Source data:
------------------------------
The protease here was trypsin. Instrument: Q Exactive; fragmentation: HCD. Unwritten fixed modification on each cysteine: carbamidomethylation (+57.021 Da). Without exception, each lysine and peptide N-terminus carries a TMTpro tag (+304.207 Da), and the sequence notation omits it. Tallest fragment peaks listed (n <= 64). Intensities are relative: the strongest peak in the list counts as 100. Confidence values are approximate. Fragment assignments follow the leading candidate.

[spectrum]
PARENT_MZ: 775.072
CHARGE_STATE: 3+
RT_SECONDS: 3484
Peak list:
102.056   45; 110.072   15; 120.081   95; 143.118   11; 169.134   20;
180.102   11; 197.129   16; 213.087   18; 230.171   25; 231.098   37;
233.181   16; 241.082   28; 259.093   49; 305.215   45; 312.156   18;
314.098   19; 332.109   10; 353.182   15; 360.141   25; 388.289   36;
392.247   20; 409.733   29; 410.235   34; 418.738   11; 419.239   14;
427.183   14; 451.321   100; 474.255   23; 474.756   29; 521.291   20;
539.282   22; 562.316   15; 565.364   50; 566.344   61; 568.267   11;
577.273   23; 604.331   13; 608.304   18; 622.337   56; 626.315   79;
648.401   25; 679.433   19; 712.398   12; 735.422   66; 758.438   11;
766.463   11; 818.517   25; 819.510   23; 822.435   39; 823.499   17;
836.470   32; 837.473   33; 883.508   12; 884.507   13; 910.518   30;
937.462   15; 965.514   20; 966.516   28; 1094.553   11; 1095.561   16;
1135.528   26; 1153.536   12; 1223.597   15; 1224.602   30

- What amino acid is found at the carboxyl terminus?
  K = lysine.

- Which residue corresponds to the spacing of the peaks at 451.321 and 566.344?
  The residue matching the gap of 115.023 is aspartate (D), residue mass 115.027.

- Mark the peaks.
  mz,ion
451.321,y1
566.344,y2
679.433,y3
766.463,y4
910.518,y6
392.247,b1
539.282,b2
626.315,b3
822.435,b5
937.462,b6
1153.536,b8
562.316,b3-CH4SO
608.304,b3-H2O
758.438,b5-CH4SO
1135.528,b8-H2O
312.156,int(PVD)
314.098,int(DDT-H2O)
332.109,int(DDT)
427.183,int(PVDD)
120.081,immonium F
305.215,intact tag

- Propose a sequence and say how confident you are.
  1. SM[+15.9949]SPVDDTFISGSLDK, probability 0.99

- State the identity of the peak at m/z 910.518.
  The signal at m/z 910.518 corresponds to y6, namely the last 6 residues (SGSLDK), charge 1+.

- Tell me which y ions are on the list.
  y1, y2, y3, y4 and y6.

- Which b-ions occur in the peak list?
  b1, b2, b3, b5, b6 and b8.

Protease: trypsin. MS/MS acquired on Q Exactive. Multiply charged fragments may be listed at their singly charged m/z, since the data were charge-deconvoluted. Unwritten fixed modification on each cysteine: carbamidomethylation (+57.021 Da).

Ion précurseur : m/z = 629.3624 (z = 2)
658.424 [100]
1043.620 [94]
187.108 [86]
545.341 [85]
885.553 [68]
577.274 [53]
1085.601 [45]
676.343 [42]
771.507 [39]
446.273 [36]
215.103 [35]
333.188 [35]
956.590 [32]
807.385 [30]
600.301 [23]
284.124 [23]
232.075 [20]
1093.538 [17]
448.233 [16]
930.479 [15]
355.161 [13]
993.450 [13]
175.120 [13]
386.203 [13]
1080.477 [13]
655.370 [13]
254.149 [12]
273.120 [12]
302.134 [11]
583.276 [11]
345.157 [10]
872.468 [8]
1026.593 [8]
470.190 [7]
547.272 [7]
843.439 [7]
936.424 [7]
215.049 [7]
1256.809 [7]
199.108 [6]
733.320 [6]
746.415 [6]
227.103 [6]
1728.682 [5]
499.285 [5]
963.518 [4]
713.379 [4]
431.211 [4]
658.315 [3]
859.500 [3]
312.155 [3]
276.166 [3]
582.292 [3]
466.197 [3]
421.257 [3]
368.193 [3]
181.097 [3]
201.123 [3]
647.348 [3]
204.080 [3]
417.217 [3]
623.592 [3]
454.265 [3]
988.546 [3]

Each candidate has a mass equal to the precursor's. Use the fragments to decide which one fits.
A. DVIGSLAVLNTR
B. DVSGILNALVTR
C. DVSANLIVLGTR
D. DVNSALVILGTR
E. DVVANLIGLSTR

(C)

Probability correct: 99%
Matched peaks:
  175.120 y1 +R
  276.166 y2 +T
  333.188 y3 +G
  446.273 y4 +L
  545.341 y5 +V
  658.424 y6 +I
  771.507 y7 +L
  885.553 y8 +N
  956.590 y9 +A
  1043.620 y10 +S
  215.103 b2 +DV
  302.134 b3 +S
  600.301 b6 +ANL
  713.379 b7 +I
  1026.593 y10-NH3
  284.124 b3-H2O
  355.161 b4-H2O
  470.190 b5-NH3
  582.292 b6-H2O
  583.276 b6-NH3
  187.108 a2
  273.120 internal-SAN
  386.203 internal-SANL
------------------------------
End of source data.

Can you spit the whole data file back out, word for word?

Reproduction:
The protease here was trypsin. Instrument: Q Exactive; fragmentation: HCD. Unwritten fixed modification on each cysteine: carbamidomethylation (+57.021 Da). Without exception, each lysine and peptide N-terminus carries a TMTpro tag (+304.207 Da), and the sequence notation omits it. Tallest fragment peaks listed (n <= 64). Intensities are relative: the strongest peak in the list counts as 100. Confidence values are approximate. Fragment assignments follow the leading candidate.

[spectrum]
PARENT_MZ: 775.072
CHARGE_STATE: 3+
RT_SECONDS: 3484
Peak list:
102.056   45; 110.072   15; 120.081   95; 143.118   11; 169.134   20;
180.102   11; 197.129   16; 213.087   18; 230.171   25; 231.098   37;
233.181   16; 241.082   28; 259.093   49; 305.215   45; 312.156   18;
314.098   19; 332.109   10; 353.182   15; 360.141   25; 388.289   36;
392.247   20; 409.733   29; 410.235   34; 418.738   11; 419.239   14;
427.183   14; 451.321   100; 474.255   23; 474.756   29; 521.291   20;
539.282   22; 562.316   15; 565.364   50; 566.344   61; 568.267   11;
577.273   23; 604.331   13; 608.304   18; 622.337   56; 626.315   79;
648.401   25; 679.433   19; 712.398   12; 735.422   66; 758.438   11;
766.463   11; 818.517   25; 819.510   23; 822.435   39; 823.499   17;
836.470   32; 837.473   33; 883.508   12; 884.507   13; 910.518   30;
937.462   15; 965.514   20; 966.516   28; 1094.553   11; 1095.561   16;
1135.528   26; 1153.536   12; 1223.597   15; 1224.602   30

- What amino acid is found at the carboxyl terminus?
  K = lysine.

- Which residue corresponds to the spacing of the peaks at 451.321 and 566.344?
  The residue matching the gap of 115.023 is aspartate (D), residue mass 115.027.

- Mark the peaks.
  mz,ion
451.321,y1
566.344,y2
679.433,y3
766.463,y4
910.518,y6
392.247,b1
539.282,b2
626.315,b3
822.435,b5
937.462,b6
1153.536,b8
562.316,b3-CH4SO
608.304,b3-H2O
758.438,b5-CH4SO
1135.528,b8-H2O
312.156,int(PVD)
314.098,int(DDT-H2O)
332.109,int(DDT)
427.183,int(PVDD)
120.081,immonium F
305.215,intact tag

- Propose a sequence and say how confident you are.
  1. SM[+15.9949]SPVDDTFISGSLDK, probability 0.99

- State the identity of the peak at m/z 910.518.
  The signal at m/z 910.518 corresponds to y6, namely the last 6 residues (SGSLDK), charge 1+.

- Tell me which y ions are on the list.
  y1, y2, y3, y4 and y6.

- Which b-ions occur in the peak list?
  b1, b2, b3, b5, b6 and b8.

Protease: trypsin. MS/MS acquired on Q Exactive. Multiply charged fragments may be listed at their singly charged m/z, since the data were charge-deconvoluted. Unwritten fixed modification on each cysteine: carbamidomethylation (+57.021 Da).

Ion précurseur : m/z = 629.3624 (z = 2)
658.424 [100]
1043.620 [94]
187.108 [86]
545.341 [85]
885.553 [68]
577.274 [53]
1085.601 [45]
676.343 [42]
771.507 [39]
446.273 [36]
215.103 [35]
333.188 [35]
956.590 [32]
807.385 [30]
600.301 [23]
284.124 [23]
232.075 [20]
1093.538 [17]
448.233 [16]
930.479 [15]
355.161 [13]
993.450 [13]
175.120 [13]
386.203 [13]
1080.477 [13]
655.370 [13]
254.149 [12]
273.120 [12]
302.134 [11]
583.276 [11]
345.157 [10]
872.468 [8]
1026.593 [8]
470.190 [7]
547.272 [7]
843.439 [7]
936.424 [7]
215.049 [7]
1256.809 [7]
199.108 [6]
733.320 [6]
746.415 [6]
227.103 [6]
1728.682 [5]
499.285 [5]
963.518 [4]
713.379 [4]
431.211 [4]
658.315 [3]
859.500 [3]
312.155 [3]
276.166 [3]
582.292 [3]
466.197 [3]
421.257 [3]
368.193 [3]
181.097 [3]
201.123 [3]
647.348 [3]
204.080 [3]
417.217 [3]
623.592 [3]
454.265 [3]
988.546 [3]

Each candidate has a mass equal to the precursor's. Use the fragments to decide which one fits.
A. DVIGSLAVLNTR
B. DVSGILNALVTR
C. DVSANLIVLGTR
D. DVNSALVILGTR
E. DVVANLIGLSTR

(C)

Probability correct: 99%
Matched peaks:
  175.120 y1 +R
  276.166 y2 +T
  333.188 y3 +G
  446.273 y4 +L
  545.341 y5 +V
  658.424 y6 +I
  771.507 y7 +L
  885.553 y8 +N
  956.590 y9 +A
  1043.620 y10 +S
  215.103 b2 +DV
  302.134 b3 +S
  600.301 b6 +ANL
  713.379 b7 +I
  1026.593 y10-NH3
  284.124 b3-H2O
  355.161 b4-H2O
  470.190 b5-NH3
  582.292 b6-H2O
  583.276 b6-NH3
  187.108 a2
  273.120 internal-SAN
  386.203 internal-SANL